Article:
• Carbon savings: To date pressure from stakeholders and regulators has had limited impact. But, as landfill costs rise (and Scotland and Wales banning disposal of biodegradable residues to landfill) less carbon intensive solutions will come to the fore.
  • Internal resources: Many SME sites have limited staff time available for activities that are not directly related to core production activity. Hence reliance can be placed on external consultants who may prefer to stick to established technologies, that do not offer access to on-site energy for the factory or the extent of carbon and cost savings.
  • Incentives rates: Despite pressure to reduce emissions SMEs and family companies are being deterred by declining incentives. Also, there is perceived lack of Government interest in addressing climate change, the circular economy or supporting bio-energy (support for nuclear plants is being contrasted with falling renewables incentives).
  • Political support: It is in the wider interests of the British economy (post Brexit) that Government helps successful British bio-energy companies to compete in the EU and globally. This should include supporting he market for industrial on-site renewables.

There is greater recognition of the need for industry to invest in the circular economy and decentralised energy generation. However, there must also be a clear benefit from investment in on-site renewables, in terms of cost saving and manufacturing efficiency. However, to help keep the UK economy competitive post Brexit, access to bio-energy solutions must be extended beyond the larger food sector businesses.

Delivering bio-energy in the SME sector

Interest in more sustainable manufacturing models is being led by food multinationals, as indicated by their support for investment in on-site bio-energy after the Paris Climate change summit. However, extending this approach more widely in the British food sector will require a more supportive policy and regulatory framework focused on changing existing practises.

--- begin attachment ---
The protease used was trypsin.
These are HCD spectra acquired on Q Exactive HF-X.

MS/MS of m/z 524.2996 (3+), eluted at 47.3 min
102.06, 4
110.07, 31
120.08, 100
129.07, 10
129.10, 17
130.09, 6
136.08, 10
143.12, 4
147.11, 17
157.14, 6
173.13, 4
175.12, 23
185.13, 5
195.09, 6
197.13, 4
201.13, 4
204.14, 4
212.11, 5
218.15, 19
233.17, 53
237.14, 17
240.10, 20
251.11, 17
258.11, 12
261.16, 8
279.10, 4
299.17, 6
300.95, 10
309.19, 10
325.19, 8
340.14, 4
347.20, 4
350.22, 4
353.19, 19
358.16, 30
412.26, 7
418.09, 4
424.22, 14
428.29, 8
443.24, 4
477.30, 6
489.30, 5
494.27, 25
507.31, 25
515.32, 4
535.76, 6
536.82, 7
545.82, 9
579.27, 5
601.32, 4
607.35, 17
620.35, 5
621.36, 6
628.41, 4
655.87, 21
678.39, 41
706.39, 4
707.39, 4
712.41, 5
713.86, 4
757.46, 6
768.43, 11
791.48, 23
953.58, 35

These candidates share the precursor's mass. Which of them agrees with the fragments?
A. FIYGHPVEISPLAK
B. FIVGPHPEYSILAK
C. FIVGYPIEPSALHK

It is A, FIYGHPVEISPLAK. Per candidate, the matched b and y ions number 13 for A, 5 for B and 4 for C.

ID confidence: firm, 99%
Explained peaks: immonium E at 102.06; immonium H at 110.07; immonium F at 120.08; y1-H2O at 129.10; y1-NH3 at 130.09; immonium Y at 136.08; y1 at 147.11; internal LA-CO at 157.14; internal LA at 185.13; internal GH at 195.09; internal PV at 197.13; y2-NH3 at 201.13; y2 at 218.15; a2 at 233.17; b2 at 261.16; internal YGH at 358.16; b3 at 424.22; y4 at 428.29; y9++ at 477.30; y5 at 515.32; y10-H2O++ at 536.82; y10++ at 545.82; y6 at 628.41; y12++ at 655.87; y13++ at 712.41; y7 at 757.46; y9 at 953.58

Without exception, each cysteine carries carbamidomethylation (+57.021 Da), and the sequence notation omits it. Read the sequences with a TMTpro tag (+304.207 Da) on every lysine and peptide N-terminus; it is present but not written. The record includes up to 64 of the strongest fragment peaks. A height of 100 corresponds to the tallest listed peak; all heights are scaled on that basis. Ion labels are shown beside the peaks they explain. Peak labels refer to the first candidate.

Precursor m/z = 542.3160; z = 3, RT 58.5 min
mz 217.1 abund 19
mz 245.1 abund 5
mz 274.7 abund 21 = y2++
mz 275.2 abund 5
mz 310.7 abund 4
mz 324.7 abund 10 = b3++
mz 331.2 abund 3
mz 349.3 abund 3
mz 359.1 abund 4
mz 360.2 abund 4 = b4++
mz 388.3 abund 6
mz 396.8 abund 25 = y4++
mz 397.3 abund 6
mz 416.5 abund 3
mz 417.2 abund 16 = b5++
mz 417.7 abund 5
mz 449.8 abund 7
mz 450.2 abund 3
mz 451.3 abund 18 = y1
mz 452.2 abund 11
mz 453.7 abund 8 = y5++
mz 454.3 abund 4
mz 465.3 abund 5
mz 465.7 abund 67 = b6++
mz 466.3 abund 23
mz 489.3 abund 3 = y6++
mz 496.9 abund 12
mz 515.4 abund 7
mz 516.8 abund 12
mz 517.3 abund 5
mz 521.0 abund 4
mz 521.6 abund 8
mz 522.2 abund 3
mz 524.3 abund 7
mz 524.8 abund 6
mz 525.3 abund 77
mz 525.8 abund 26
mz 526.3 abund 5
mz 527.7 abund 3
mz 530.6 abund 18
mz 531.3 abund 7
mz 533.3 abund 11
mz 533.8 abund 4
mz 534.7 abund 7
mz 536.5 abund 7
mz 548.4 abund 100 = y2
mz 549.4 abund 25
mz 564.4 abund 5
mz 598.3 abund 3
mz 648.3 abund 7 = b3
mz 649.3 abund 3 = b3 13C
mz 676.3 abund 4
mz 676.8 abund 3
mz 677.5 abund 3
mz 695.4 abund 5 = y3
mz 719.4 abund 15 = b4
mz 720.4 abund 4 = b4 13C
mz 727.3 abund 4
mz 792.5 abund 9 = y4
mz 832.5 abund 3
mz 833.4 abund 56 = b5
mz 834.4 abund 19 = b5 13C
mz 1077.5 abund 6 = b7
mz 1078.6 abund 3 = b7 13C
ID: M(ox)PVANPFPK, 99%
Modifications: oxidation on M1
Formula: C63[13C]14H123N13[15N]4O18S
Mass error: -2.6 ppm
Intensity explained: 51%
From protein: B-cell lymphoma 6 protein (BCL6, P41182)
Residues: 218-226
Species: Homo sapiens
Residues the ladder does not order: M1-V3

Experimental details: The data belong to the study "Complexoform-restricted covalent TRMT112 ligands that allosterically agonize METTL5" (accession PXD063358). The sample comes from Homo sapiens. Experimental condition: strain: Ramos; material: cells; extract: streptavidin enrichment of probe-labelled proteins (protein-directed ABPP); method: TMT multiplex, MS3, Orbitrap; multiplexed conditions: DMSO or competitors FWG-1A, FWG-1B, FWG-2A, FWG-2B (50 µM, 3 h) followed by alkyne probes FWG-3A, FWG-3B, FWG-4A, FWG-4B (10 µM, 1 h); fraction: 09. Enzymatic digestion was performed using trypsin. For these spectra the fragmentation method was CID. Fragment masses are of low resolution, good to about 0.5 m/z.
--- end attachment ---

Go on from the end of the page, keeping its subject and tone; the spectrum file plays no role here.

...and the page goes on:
Decentralised micro-generation from production residues and by-products can reinforce efforts to reduce reliance on fossil fuels and cut industrial carbon emissions. Policy makers still need to be persuaded of the value of the bio-economy and smaller scale on-site generation of renewable energy. In the past decades, incentive support has been focused on larger centralised merchant and crop based plants, not all of which are delivering cost effective, low carbon energy.

Developing the bio-economy

Decentralised bio-energy can support the transition to a more circular bio-economy, helping more UK industrial sites to limit their environmental impact with low carbon solutions. Adapting bio-energy policy to help promote smaller on-site plants that generate value from bio-residues will boost emissions reduction. The installation of multiple bio-energy plants should be encouraged alongside the development of novel technologies and the supply of raw materials for more resource efficient bio-refinery technologies.

The bio-economy (which includes forestry and the agri-food sector) already contributes £36 billion in gross value added (GVA) to the UK economy, of which over 80% is from food and farming. In 2012, industrial biotechnology and bio-energy contributed 3% to the sectors’ GVA, accounting for at least 1% (6,000 jobs) of sector employment [5]. With growth that has taken place since 2012, this should be significantly higher (perhaps 10% of employment in the renewables sector currently which exceeds 100,000). Policy makers should value the number of engineering and related jobs being created in the bio-energy supply chain.

However, development of Britain’s bio-economy requires industry confidence in available technologies plus a stable, supportive regulatory framework. Future growth in bio-engineering and the bio-energy sector also depends on the policy framework and Government investment in research. With support for companies investing in collaborative or on-site projects, the bio-economy could a key growth sector for the post Brexit economy. While the UK may be leading research in this field it is commercial exploitation that drives economic growth. Hence more attention needs to be paid to motivation of businesses to invest in this sector.

Enhancing resource efficiency

Assessment of site potential for investment in bio-energy should be a first step in the evaluation of how to boost resource efficiency. Companies should start by looking at issues such as site energy requirements or feedstock suitability. This includes specific site criteria (such as seasonality, discharge requirements or energy demand) and access to the space to build on-site AD plants, alongside the evaluation of biogas potential and degradability of available residual materials and their suitability for a particular digestion system (higher or lower solids).